Stillness. The calm surface of a lake at dawn. The silence of an empty chapel. The soft quiet of a night full of stars. How we wish at times for our minds to settle, and just be still. For the pointless worries to stop, that ceaseless chatter. What we should have done, what we should be doing, what we should be preparing for. The tyranny of the shoulds. Our minds are constantly doing, always trying to fix things, change things, make things better. Trying to close the gap between where we are, and where we think we should be. From the second we get up in the morning, to the time we fall asleep at night. What should I have said to her on the phone last weekend? What can I do about my weight? All big questions, to be sure, but do they never stop? Read more
When it comes to discussing healthy relationships, many articles focus on “what not to do” in a relationship. Since Valentine’s Day is a time when we celebrate the positive aspects of love, we decided to highlight “what to do” to keep the connection, and lightness alive in your relationship.
The couple that laughs together stays together
There is a time and a place for serious conversations, but if you can implement humour on a regular basis, this can be very therapeutic for you and your relationship. Watching a funny movie together or laughing together at a funny experience releases endorphins, which are the “feel good” chemicals in the brain. This creates happy moments that your brain can associate to your relationship. Inside jokes can increase bonding between you and your partner, because it implies that you share something fun and secretive, that no one else is privy to. Read more
Eating Disorder Awareness Week is February 1–7, 2015 and Bellwood Health Services is using this opportunity to raise awareness of Binge Eating Disorder – the most common but least talked about type of eating disorders.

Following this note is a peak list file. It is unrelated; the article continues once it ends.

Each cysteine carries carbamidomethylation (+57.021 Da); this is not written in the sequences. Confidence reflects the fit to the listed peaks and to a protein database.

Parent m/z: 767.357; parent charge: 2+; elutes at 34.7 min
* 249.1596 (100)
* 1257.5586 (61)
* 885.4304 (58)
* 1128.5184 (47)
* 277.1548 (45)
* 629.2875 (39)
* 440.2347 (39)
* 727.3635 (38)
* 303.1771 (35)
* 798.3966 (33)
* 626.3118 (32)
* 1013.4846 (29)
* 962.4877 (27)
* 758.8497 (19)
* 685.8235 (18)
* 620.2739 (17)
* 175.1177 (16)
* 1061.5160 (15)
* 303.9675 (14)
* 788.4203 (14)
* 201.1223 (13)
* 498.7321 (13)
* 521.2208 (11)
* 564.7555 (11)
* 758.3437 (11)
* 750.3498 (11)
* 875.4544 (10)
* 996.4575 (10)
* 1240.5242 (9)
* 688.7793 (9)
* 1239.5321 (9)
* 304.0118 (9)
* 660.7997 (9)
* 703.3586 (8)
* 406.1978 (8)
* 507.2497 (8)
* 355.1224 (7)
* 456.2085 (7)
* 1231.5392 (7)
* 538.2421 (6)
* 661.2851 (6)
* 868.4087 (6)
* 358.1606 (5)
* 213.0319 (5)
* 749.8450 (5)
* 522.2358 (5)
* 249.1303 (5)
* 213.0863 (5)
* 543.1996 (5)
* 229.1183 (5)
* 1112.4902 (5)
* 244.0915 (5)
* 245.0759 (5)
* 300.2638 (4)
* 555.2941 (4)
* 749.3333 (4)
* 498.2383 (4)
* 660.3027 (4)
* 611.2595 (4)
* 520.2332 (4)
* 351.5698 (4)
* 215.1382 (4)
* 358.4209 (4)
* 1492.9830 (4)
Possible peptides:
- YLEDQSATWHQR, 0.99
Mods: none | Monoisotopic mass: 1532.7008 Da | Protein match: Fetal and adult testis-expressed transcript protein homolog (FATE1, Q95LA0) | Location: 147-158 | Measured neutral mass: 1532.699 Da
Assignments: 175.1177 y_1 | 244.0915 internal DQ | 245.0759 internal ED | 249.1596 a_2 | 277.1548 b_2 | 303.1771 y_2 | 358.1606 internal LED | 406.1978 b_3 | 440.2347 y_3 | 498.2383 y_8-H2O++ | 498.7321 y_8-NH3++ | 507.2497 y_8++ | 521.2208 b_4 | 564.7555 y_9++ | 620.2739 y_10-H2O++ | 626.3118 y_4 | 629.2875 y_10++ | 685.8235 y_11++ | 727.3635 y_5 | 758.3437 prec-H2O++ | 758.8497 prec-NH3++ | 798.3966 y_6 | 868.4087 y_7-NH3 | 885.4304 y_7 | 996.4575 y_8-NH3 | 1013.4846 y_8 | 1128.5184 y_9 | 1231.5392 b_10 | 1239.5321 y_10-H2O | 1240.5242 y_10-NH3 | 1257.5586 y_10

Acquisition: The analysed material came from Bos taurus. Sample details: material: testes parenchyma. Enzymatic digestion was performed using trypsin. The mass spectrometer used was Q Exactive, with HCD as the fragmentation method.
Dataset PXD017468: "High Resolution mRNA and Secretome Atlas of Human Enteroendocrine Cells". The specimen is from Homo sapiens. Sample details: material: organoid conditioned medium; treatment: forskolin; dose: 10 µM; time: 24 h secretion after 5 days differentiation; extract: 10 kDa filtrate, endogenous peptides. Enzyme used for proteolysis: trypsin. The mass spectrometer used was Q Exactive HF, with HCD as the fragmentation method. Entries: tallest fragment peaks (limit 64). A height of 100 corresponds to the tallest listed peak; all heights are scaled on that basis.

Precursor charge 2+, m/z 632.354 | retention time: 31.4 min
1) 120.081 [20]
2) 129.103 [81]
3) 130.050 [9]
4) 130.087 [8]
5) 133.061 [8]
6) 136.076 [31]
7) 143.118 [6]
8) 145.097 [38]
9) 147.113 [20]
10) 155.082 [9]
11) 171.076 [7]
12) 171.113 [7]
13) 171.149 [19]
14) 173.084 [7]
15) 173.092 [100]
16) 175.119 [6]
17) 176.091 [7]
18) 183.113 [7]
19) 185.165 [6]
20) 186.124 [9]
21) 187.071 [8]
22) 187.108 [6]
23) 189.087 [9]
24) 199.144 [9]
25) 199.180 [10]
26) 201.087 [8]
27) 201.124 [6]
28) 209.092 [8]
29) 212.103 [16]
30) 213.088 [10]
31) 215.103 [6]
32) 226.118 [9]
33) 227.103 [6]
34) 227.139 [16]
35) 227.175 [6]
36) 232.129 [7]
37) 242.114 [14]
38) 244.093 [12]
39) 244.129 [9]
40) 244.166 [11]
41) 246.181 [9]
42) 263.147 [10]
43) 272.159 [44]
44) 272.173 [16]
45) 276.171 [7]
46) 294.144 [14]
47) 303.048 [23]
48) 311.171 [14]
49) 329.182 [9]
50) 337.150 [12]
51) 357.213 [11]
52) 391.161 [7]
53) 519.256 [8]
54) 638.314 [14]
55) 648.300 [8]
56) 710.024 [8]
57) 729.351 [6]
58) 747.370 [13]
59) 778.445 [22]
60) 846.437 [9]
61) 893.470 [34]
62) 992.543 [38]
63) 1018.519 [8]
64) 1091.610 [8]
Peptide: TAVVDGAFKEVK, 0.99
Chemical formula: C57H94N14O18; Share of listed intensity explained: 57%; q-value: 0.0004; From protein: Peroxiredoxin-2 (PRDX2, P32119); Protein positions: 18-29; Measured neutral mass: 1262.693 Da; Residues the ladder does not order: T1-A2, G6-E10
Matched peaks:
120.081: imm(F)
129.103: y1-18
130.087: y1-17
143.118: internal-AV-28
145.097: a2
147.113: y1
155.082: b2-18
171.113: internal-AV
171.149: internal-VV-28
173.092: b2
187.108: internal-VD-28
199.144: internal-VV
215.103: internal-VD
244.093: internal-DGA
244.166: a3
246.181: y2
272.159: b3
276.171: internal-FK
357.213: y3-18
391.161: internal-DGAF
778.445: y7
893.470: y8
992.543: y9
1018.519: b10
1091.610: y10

When asked about eating disorders, most people immediately think of Anorexia Nervosa. Although anorexia is a very serious and sometimes life threatening eating disorder, years of movies, and magazine articles focusing on celebrities struggling with this issue, has given us the idea that it is also the most common of all eating disorders. In fact, it is actually the least prevalent of the eating disorders.
Research has found that binge eating disorder affects 3.5% of women and 2% of men, with an average lifetime duration of 8.3 years (Hudson, Hiripi, Pope & Kessler, 2007). This means that binge eating disorder affects more people than anorexia and bulimia combined, and can be life-long problem. Read more
1 in 5 people are dealing with a mental illness. As you may know, today is “Bell Let’s Talk” day, and this is an initiative carried out by Bell Canada, in order to work towards reducing the stigma of mental illness. These anti-stigma campaigns are trying to target the deeply ingrained biases that many of us have when it comes to talking about addiction, and mental illness. The root of stigma comes from our upbringing, our family of origin, a lack of understanding, and perhaps a lack of personal experience. The stigma around mental illness is a significant issue in our society today, as many people still feel shame and embarrassment for visiting a therapist, taking medication, or requiring accommodations.
The stigma concerning mental illness has a deep effect on the individuals who are struggling with these issues. The effects of stigma can be compared to carrying an extra weight, as these individuals may react to the stigma by choosing not to speak about their illness. Read more
Orthorexia is a relatively new term used to describe a type of problematic eating and food preoccupation. As orthorexia is somewhat unknown, there is some confusion about what it actually means, and whether or not it is an emerging eating disorder, distinct from anorexia nervosa and bulimia nervosa.
The term orthorexia first appeared in a 2001 book by Steven Bratman entitled Health Food Junkies: Orthorexia Nervosa – Overcoming the Obsession with Healthful Eating. The author, who is a physician specializing in holistic medicine, coined the term and defined it as an “unhealthy obsession with healthy food.” The root “ortho” comes from the Greek meaning “correct” or “right” and “rexia” implies that it is an eating disorder similar to anorexia but with an emphasis on correct or “pure” eating. The term orthorexia is not listed in the dictionary, nor is it an official diagnosis, and as a result there are no associated criteria for diagnosis. Read more